22/06/2015 06:40 BST | Updated 20/06/2016 06:59 BST

The Last Wish of a Woman Who Survived The Battle of Okinawa

"I have one regret," said Tokiko one day.

"I wish I had written down my story. "

It was surprising to hear that, because Tokiko, a survivor of The Battle of Okinawa, had lived her life without telling her past even to her son.

In the summer of 2009 I met Tokiko. At 79 she suffered from heart disease and was recently diagnosed with depression. When she suddenly stopped eating and talking to everyone including her family, she was admitted to hospice care. It seemed that Tokiko had lost interest in everything, and no one knew why.

A hospice nurse referred her to music therapy, hoping that it would help ease her depression. The nurse also knew that I, too, was Japanese. Over the course of therapy that lasted for 3 months Tokiko revealed her past to me in a way I had never imagined.

While I sang Japanese folk songs such as "Hamabe no uta," she listened with a calm expression on her face, but she was hiding a painful past.

"My life was complicated. I was...I was the only one who survived the war."

She looked at me with her piercing eyes.

Through musical therapy I learned that her father and younger brother were killed in Okinawa, and that her sister was killed in the Nagoya raid. At 15 Tokiko became an orphan.

After the war she fell in love with an American soldier, even though she initially had anger toward Americans. She got married and moved to the US. The marriage brought her the happiness she had longed for, but her husband was sent to Vietnam twice, and by the time he came back he was a "different man." He became alcoholic.

Tokiko's life was affected by wars, yet she never complained or expressed anger toward anyone. The only thing that haunted her was a question: Why did I survive?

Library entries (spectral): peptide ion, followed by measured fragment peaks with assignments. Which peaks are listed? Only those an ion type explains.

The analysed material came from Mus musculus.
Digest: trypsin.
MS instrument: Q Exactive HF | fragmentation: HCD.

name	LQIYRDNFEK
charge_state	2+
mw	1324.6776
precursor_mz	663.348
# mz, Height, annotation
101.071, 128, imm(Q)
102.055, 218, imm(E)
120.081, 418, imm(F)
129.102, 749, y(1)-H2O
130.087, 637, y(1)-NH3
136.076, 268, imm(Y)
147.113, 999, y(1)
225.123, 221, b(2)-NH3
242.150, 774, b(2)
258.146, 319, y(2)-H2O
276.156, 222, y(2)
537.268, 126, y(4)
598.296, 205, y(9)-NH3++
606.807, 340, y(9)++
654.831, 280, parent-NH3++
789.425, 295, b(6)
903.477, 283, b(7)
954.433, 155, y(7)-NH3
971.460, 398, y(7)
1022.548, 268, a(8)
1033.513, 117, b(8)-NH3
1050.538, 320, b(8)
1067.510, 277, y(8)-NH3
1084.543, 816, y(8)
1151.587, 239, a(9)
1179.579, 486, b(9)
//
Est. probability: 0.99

By the time she had finished her story, her condition began to improve. She started eating again and talking to people. In the beginning of fall she was removed from hospice care.

On our last session we sang "Hamabe no uta" together. She liked the song very much, since it reminded her of Okinawa. Even though it was the place where unimaginable horror had taken place, it remained a special place in her heart. The song brought back to her memories of the blue sky and the wide, beautiful ocean.

"I wish I had written down my story. "

She said when the song ended.

"I haven't told my story to people, because I didn't think anyone would want to know it. But I've realized that it is important to share it."

I promised her that I'd write her story one day. More than 5 years later I've written her story in my book, "Last Song."

June 23 marks the 70th anniversary of the end of The Battle of Okinawa. I wonder what comes to your mind on this day. As for me, I'll be remembering Tokiko and all those who perished in Okinawa.

"Not to trasmit an experience is to betray it." ~Elie Wiesel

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